by Bertha Henson
So the AIM saga was the centre of a rousing debate, more heated than anything seen in recent times. Now that the boxing match is over, who won? Who’s the umpire anyway? That, surely, should be us, the people watching from the sidelines, and the people living in the HDB heartlands. Did any side deliver the knock-out punch? Did any side stay down for the count or throw in the towel?
Now that the match is over, and we’re calculating the points scored, let’s see what’s been settled during the match.
The most important thing: that town councils are inherently “political” in nature. Now, all the political parties aren’t arguing against this. In fact, a “political” town council is good for politicians. They can show that they are not merely talking heads even in an august a platform as Parliament but also administrators responsible for the living conditions of those who voted for them.
Sure, it could be a double-edged sword because you can botch the whole thing.
Nevertheless, it offers the politician in power a base to operate from, with premises that supporters can gather in. And a way to dispense patronage to those supportive of their cause? Now, that’s where the problem/confusion lies. Nothing in the town council rules say that political parties can’t hire their own kind, and it seems that both the People’s Action Party and the Workers’ Party have done so. The question then is whether the people accept that this is part of the political game that is being played out for them.
The idea is that the politicians and their partisans (even if not members) would do their utmost to remain in power and get through the next election. How will they do this? Now if politics is as dirty as is always said, a politician can:
a) Trip up the other side (the PAP said it would be stupid to use AIM to handicap the Workers’ Party town council)
b) Pander to populist demands by lowering S&C charges or caving in even to the most unreasonable demands of residents (WP’s Aljunied TC actually raised S&C charges which can be seen as incompetence or as taking a hard route to serve a bigger cause)
c) Threaten or bully residents into giving their continued support (by taking note of which voting precincts were “anti” or “pro”)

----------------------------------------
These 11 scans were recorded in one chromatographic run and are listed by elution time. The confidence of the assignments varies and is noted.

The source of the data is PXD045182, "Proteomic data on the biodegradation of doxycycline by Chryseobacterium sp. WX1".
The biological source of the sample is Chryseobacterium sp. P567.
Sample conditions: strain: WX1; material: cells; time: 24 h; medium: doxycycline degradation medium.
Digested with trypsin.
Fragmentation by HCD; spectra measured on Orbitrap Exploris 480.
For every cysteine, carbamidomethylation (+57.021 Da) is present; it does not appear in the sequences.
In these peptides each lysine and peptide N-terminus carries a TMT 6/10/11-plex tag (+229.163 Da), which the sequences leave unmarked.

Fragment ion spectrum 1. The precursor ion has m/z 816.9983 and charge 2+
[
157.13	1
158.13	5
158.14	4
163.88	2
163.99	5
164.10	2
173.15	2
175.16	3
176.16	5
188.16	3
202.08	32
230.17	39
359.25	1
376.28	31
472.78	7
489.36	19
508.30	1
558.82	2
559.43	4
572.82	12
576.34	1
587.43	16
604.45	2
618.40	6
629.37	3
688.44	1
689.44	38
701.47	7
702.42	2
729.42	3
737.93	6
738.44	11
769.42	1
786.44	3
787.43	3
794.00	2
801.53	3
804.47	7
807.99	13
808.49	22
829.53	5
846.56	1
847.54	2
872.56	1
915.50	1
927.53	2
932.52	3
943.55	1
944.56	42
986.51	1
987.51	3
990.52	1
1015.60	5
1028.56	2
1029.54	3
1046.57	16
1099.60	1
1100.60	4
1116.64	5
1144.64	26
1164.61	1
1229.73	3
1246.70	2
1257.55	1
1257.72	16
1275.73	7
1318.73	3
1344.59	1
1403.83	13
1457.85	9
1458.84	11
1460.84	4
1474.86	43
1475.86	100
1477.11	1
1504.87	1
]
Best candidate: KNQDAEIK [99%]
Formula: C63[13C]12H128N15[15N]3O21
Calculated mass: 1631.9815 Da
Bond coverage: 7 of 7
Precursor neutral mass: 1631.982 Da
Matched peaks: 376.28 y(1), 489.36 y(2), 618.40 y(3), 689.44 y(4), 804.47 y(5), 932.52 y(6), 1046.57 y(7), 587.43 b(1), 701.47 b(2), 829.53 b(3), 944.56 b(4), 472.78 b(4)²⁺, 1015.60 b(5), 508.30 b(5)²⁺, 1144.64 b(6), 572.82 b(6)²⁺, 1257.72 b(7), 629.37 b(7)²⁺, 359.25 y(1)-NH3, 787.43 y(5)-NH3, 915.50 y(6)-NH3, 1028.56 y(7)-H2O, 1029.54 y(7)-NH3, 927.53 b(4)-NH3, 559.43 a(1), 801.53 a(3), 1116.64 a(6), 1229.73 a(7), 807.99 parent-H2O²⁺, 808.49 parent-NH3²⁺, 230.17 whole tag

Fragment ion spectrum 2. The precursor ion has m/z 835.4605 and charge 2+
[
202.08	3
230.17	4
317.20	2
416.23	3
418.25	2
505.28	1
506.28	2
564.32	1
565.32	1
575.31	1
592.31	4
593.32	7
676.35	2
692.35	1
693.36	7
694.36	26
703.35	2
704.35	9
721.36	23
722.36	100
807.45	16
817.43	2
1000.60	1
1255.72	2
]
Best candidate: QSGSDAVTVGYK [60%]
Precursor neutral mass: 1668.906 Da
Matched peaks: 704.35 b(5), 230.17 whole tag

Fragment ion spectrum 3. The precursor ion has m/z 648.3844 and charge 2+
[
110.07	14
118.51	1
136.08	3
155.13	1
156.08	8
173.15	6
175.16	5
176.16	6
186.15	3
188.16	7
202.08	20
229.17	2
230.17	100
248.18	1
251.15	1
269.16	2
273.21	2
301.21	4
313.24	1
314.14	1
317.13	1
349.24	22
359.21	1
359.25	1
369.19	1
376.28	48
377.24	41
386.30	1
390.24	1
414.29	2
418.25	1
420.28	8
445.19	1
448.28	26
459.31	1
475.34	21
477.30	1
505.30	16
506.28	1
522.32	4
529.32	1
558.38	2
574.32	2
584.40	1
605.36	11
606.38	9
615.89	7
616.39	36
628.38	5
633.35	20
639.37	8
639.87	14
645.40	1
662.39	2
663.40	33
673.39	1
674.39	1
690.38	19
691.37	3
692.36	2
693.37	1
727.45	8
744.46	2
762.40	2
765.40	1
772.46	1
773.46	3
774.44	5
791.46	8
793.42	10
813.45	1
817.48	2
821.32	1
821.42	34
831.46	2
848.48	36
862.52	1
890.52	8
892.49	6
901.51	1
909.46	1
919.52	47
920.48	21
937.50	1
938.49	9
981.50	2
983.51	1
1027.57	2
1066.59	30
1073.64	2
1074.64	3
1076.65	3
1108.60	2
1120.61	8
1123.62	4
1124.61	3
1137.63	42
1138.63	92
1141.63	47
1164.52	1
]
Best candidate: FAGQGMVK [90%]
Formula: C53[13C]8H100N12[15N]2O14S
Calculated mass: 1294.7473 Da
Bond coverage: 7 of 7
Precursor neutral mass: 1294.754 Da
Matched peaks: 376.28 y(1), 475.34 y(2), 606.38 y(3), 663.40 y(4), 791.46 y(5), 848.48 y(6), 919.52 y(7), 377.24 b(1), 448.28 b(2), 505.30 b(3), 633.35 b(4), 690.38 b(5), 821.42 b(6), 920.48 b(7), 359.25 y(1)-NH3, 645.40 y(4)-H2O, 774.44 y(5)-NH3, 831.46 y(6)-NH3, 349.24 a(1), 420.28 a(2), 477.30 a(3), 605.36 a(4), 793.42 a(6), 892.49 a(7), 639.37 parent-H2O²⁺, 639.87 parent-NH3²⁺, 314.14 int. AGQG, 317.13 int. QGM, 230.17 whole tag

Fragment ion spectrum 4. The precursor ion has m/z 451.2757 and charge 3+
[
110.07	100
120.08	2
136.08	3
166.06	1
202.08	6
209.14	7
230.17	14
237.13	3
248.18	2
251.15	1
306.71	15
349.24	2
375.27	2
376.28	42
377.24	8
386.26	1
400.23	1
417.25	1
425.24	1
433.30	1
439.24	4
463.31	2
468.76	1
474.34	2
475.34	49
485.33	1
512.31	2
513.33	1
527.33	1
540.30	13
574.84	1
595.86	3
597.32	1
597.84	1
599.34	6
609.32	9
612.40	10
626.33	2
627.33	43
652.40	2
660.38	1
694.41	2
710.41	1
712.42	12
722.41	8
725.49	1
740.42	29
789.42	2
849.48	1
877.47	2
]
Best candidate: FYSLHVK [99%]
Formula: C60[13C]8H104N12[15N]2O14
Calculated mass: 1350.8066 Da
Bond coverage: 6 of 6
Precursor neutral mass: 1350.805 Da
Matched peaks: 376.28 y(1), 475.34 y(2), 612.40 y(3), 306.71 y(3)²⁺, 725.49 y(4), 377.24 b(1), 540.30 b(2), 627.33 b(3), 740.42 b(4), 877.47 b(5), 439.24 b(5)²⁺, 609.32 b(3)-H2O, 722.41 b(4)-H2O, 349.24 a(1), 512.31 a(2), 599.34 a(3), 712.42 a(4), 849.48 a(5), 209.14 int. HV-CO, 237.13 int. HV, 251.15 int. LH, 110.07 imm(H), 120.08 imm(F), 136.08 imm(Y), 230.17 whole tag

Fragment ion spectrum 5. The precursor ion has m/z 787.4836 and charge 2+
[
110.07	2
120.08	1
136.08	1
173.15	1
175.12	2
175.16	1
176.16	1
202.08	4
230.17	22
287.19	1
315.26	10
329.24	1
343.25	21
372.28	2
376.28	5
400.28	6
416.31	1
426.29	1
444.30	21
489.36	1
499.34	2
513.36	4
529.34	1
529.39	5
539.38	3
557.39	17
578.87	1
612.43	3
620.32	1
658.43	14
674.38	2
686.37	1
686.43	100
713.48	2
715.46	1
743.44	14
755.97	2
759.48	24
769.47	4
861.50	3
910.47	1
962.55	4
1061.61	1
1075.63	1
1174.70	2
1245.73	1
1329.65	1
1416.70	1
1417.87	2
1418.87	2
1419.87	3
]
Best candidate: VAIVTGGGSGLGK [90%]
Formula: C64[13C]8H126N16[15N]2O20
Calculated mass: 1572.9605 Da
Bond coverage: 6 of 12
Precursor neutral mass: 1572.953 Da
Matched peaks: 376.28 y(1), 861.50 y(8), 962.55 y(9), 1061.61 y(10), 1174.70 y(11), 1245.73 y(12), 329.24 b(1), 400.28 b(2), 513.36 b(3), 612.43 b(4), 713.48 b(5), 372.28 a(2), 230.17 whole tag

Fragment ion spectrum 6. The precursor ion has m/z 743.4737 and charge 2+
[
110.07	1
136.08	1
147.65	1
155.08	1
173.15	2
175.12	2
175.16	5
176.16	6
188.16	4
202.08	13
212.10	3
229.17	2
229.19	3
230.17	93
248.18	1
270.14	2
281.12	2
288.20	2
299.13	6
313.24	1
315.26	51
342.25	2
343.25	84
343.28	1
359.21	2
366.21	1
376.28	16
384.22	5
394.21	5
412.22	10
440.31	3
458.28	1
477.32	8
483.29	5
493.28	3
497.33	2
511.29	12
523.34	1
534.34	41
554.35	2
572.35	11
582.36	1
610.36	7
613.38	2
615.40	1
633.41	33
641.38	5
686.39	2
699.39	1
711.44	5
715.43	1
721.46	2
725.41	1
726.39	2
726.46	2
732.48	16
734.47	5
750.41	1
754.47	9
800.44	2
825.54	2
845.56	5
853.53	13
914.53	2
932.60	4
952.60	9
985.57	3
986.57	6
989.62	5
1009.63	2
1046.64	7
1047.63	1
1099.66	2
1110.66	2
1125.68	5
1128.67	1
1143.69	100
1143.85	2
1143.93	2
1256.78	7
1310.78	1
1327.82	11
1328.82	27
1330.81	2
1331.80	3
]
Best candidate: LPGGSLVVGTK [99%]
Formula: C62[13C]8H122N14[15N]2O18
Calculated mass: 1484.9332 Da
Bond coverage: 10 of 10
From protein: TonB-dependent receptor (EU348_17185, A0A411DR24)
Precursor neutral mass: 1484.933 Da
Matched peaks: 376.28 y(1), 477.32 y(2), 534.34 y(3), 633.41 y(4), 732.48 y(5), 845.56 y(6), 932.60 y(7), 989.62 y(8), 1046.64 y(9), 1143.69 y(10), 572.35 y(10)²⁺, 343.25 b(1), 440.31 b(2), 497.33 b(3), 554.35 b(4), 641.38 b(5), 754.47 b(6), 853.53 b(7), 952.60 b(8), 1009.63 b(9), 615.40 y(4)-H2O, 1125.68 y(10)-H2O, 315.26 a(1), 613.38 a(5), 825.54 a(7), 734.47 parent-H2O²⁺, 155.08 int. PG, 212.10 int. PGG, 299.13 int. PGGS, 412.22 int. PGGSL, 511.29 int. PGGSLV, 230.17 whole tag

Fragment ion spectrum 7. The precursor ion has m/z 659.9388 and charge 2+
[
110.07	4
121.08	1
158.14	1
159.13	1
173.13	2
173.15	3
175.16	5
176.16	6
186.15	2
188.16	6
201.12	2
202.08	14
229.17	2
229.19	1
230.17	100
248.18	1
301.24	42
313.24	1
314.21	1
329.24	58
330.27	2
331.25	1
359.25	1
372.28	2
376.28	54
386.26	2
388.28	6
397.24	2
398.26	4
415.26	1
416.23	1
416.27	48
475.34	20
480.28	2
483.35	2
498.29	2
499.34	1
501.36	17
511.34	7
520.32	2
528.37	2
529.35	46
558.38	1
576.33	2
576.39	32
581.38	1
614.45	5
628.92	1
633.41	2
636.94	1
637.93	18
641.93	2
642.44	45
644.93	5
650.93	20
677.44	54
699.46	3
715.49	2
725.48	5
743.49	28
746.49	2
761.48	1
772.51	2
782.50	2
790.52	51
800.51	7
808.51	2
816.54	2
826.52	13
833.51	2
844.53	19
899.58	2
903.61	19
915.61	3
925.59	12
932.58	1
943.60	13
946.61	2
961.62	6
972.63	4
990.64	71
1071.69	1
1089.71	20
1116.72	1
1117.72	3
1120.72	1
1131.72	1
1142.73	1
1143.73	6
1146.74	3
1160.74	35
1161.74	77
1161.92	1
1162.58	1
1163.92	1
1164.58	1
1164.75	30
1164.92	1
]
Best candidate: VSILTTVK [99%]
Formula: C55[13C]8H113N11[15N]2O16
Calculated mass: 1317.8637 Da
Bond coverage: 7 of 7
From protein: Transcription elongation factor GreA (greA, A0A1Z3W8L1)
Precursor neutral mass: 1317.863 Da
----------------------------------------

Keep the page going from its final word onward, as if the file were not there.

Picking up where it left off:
d) Blame everybody else if shortcomings are pointed out (which was what the PAP said the WP was doing in pointing out the AIM connection only after an unfavourable report card was turned in)
e) Use a bogeyman to rally the people against (now the MND or HDB would be useful scapegoats)
Now, all this assumes that the residents are stupid and can’t tell what is going on. Then again, maybe they really don’t care about games being played and just want to live in peace with appreciating flat prices.
What is clear is that when “politics” is mentioned, they get uncomfortable. That’s because residents have never seen themselves as political players. No one thinks very much about who or how the garbage gets cleared or the corridors are cleaned, whether it is done through open tender or political cronyism. There is a sort of blind faith that everything will carry on as usual.
The Singaporean, however, firmly believes in a level playing field. If one party/group is seen to have an unfair “edge’’ over the other, they will move to the side of the smaller player. In this case, the PAP is handicapped merely because it is a big player with resources on its side (even if AIM is only a $2 company!)
So what happens now?
The Singaporean heartlander should be the guardians of their own fate, and be educated on what it means to be living in a place governed in a “political’’ way. It is true that their best interests might not be served if political parties are only interested in their own future. They would have to wake up to this and act if so.
Of course, they can also ask for neutral parties to act as watchdogs on their behalf.
Senior Minister of State for National Development Lee Yi Shyan is leading a strategic review of town councils, to ensure smooth handover in case of leadership changes, adequacy of town council funds and the town councils’ duties in relation to HDB.
So, we’ve moved away from the “fundamental’’ nature of town councils to some nuts and bolts stuff to protect residents’ interests. Time for experts to weigh in.
What has been the impact of AIM saga and the ensuing debate? It has been an interesting exercise in political education, something which Singaporeans lack. Oh, and one question was also definitively answered: AIM is the ONLY company the PAP owns.